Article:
Anything worth having is worth fighting for.
Without fail every January individuals commit to going to the gym, eating healthier, quitting smoking, sticking to a budget… yet for some reason it only seems to last a short period of time. Welcome to New Year’s resolutions. So do New Year’s resolutions actually work? They can, if you set proper goals and make sure that you are mentally prepared for the challenge and have the desire to change.
The reason many resolutions fail is because most people set targets which are often unachievable as a starting point. They do not build into the resolution, but attempt to go all or none. “I am going to work out five times a week for an hour” but this individual has not worked out since last February when they made their prior resolution. Yet we tell our self “this year it will be different, this year I will stick with it.” Another key reason resolutions fail is that mentally we look at resolutions often as giving something up, something we desire, instead of it as gaining something positive. When we believe that we are depriving our self of something it is difficult to stay motivated.
If we truly want to make our resolutions last then there are some techniques that I believe may help you succeed this year. The first thing is to make sure that whatever you decide to change is something that you see will generate more benefit than loss. Sticking to a budget sounds great, but if it means that you have to deprive yourself of something you enjoy like eating out or engaging in extracurricular activities it will be difficult to mentally and behaviourally commit. Find a way to make your resolution more desirable than the action or behaviour that you are trying to adjust. Essentially it comes down to a what’s in it for me mindset. If you do not see any positive value or gain that exceeds the loss, it will not last long.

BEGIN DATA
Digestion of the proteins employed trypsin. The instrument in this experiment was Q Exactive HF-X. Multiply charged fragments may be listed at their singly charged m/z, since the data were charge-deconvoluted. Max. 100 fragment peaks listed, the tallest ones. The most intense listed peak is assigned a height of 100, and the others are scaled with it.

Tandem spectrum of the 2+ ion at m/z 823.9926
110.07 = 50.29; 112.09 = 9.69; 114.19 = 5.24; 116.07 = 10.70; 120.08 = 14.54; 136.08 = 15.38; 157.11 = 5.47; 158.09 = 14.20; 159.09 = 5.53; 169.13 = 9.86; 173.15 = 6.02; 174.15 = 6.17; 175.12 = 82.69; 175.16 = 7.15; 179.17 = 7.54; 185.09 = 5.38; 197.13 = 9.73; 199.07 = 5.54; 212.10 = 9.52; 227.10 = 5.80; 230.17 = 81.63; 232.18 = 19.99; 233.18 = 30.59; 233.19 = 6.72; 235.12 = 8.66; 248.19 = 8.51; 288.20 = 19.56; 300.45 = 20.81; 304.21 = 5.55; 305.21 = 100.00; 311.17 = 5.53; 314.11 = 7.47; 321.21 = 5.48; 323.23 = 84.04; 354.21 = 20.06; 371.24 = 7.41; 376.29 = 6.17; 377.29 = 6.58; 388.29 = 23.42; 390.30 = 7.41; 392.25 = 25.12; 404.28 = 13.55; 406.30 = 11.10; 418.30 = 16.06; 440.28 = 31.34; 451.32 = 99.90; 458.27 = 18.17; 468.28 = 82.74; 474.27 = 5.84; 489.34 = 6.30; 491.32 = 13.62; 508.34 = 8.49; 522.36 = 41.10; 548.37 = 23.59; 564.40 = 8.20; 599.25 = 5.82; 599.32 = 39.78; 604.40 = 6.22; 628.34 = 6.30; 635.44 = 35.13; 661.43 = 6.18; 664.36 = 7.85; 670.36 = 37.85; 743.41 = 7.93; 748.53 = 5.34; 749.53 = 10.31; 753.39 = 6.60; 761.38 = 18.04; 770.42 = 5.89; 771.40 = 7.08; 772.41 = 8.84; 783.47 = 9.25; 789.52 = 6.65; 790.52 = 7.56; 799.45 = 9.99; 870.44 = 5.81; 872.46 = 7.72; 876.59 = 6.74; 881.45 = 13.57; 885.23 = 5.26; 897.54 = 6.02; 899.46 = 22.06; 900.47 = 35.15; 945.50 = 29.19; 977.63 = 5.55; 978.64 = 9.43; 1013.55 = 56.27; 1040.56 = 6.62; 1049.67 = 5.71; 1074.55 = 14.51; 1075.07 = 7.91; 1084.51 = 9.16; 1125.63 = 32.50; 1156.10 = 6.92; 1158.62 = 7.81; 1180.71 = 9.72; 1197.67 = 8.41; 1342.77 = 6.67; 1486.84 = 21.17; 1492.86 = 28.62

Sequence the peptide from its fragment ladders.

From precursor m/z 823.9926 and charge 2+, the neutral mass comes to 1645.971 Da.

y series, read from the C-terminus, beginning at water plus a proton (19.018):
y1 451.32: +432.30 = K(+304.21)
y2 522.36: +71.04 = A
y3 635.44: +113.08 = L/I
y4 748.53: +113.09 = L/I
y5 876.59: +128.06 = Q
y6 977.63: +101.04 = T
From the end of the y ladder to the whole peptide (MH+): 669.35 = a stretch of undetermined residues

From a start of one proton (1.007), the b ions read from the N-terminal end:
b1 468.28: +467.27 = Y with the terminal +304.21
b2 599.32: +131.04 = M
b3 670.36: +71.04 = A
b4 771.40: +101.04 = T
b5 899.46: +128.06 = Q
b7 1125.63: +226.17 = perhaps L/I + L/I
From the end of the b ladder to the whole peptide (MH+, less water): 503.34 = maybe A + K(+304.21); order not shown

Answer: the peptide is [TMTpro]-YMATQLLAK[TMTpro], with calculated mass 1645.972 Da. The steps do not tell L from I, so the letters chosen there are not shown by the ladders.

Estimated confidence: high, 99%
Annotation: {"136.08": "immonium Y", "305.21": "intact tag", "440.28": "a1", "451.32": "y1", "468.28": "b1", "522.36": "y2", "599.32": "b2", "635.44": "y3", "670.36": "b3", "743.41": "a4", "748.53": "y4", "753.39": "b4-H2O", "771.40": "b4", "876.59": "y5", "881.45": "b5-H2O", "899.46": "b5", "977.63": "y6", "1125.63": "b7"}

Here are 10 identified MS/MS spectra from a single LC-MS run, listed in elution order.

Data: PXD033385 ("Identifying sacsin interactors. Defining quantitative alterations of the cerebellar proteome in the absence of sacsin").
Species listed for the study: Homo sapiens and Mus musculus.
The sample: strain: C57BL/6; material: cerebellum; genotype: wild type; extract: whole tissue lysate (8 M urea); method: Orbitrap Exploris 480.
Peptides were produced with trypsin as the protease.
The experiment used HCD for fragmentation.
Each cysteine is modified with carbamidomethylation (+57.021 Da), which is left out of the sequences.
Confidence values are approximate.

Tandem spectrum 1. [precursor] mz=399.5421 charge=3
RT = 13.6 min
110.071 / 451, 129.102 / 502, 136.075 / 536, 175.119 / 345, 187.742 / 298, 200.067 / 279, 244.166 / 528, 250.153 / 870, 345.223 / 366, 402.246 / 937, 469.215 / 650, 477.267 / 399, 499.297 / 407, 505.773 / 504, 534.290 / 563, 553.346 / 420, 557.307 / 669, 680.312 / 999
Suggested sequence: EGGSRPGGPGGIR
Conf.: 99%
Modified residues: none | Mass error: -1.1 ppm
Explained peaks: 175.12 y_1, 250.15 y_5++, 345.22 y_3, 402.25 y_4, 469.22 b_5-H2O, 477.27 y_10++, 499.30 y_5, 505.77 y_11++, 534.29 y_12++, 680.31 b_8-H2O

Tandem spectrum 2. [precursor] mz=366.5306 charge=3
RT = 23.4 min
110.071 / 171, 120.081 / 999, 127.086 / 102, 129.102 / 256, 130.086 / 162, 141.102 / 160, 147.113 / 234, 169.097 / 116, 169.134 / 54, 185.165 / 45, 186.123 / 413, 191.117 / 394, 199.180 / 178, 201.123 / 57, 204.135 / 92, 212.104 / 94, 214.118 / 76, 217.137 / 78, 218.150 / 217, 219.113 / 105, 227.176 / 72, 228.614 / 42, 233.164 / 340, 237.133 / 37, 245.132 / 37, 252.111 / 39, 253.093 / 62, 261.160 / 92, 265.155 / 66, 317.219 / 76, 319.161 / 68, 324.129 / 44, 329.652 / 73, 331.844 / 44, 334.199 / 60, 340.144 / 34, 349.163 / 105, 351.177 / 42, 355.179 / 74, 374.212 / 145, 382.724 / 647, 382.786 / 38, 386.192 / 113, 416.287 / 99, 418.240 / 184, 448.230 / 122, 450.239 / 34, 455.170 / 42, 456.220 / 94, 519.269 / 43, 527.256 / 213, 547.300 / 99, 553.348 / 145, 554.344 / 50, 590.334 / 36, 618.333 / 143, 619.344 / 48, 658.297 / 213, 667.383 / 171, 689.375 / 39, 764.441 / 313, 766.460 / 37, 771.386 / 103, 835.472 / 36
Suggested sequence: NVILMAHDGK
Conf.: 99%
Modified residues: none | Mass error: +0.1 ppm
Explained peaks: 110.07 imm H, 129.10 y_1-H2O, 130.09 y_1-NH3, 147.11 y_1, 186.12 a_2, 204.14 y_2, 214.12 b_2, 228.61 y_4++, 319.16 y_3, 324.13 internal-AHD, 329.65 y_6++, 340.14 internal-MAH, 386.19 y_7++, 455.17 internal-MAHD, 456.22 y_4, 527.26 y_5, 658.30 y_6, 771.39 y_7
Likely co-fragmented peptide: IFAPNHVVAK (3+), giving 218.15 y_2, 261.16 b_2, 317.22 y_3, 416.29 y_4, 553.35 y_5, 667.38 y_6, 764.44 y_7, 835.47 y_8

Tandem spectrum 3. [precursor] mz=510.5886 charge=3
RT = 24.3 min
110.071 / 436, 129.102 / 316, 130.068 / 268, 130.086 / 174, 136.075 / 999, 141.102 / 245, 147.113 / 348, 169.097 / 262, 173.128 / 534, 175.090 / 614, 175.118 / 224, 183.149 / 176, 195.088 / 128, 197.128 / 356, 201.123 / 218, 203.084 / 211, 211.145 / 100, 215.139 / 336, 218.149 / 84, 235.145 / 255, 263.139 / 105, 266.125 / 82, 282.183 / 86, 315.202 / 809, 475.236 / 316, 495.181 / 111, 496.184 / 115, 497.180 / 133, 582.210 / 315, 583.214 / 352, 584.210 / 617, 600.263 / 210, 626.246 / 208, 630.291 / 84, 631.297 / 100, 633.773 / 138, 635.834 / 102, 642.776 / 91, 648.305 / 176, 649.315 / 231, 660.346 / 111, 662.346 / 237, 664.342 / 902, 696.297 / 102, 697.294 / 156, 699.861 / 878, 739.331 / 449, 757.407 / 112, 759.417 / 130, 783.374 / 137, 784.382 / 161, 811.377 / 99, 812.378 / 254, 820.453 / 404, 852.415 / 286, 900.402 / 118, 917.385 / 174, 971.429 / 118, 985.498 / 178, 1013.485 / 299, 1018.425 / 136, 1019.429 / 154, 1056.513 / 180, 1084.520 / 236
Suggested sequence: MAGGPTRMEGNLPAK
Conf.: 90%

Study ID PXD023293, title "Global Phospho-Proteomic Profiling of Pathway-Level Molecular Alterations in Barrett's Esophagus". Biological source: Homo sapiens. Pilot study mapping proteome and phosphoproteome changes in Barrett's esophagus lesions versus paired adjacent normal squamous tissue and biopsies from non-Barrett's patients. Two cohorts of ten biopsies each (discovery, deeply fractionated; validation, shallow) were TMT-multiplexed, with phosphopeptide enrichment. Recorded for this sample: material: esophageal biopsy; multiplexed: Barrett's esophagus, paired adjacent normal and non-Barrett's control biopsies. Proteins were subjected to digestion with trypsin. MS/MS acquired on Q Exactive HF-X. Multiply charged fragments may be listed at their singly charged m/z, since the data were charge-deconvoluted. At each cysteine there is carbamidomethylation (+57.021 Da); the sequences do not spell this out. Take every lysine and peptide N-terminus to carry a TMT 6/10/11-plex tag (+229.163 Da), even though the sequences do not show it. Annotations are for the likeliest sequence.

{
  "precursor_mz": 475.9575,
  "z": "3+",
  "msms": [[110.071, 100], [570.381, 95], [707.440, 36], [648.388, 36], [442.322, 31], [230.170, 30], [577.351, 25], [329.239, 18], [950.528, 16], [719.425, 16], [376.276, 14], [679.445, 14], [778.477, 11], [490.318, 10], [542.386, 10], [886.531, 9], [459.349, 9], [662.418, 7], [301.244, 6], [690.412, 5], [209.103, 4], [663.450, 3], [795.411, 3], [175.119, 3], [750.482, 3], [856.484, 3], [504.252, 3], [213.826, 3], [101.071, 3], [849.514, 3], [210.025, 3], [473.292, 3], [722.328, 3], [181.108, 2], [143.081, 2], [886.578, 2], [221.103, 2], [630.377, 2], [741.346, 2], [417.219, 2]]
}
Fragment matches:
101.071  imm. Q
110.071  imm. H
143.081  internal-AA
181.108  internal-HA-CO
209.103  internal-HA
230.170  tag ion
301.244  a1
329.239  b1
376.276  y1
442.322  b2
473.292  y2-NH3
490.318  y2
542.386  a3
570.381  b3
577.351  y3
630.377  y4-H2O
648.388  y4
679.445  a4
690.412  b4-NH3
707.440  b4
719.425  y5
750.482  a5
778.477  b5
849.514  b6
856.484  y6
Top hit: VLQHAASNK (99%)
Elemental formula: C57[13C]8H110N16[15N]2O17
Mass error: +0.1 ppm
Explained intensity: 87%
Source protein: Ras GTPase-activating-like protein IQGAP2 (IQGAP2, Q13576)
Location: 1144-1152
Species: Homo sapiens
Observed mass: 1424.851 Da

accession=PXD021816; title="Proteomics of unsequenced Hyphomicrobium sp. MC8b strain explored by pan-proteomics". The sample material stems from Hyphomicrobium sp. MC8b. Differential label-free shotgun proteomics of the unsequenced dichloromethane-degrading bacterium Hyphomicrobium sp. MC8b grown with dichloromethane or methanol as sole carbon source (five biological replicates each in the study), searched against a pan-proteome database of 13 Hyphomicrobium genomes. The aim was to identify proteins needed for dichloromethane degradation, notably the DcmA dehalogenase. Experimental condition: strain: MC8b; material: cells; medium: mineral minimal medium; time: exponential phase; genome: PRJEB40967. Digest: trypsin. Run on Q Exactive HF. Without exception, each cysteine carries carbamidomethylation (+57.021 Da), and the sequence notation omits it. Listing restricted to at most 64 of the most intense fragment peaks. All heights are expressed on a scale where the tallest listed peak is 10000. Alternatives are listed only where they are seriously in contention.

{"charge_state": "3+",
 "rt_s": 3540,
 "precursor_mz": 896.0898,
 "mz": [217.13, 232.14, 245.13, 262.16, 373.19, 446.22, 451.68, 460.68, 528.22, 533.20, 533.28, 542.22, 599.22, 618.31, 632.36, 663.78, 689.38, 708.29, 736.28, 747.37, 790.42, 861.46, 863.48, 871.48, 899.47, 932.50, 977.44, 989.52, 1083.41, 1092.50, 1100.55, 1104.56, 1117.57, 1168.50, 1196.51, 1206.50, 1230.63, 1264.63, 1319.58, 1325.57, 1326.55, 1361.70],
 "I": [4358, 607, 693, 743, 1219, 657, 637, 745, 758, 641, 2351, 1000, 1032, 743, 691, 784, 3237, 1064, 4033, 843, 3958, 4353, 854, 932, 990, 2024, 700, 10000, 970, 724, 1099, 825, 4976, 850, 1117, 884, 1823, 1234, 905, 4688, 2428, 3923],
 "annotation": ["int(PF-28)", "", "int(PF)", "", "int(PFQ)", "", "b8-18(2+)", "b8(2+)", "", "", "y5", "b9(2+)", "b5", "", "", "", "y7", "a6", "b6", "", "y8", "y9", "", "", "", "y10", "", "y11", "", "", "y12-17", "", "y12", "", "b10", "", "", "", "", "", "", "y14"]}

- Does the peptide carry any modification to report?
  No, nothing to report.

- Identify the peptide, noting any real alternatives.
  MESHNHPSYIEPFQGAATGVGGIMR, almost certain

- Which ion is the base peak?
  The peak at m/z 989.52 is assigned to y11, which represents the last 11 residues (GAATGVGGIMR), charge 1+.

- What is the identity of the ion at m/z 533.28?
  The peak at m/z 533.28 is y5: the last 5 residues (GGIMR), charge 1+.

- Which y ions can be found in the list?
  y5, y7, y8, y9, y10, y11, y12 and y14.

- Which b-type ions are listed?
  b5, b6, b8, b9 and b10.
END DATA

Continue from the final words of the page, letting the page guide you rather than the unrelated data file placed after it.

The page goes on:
Second, make sure you set goals that are both challenging and achievable. If a goal is too challenging we quit as it is not sustainable, yet if it is too achievable it seems to simple so we also quit as we do not recognize the benefits or we feel the benefits are coming too slow. An acronym that people often find beneficial for setting healthy goals is S.M.A.R.T (Specific, Measurable, Attainable, Realistic, Timely). When setting goals, an important strategy to keep in mind is that goals can be adjusted. Do not feel that whatever you created must be the end goal, if you find it is to challenging or too achievable adjust the goal to fit your present abilities and continue to adjust as necessary. Finally, make your goals known to others and set check in dates to review and reward progress. This creates a sense of accountability, it’s like having a workout partner to motivate you to get to the gym.
Fulfilling a resolution is more than having something you desire in life, it takes dedication and hard work.
By Peter Irman (OTRS email)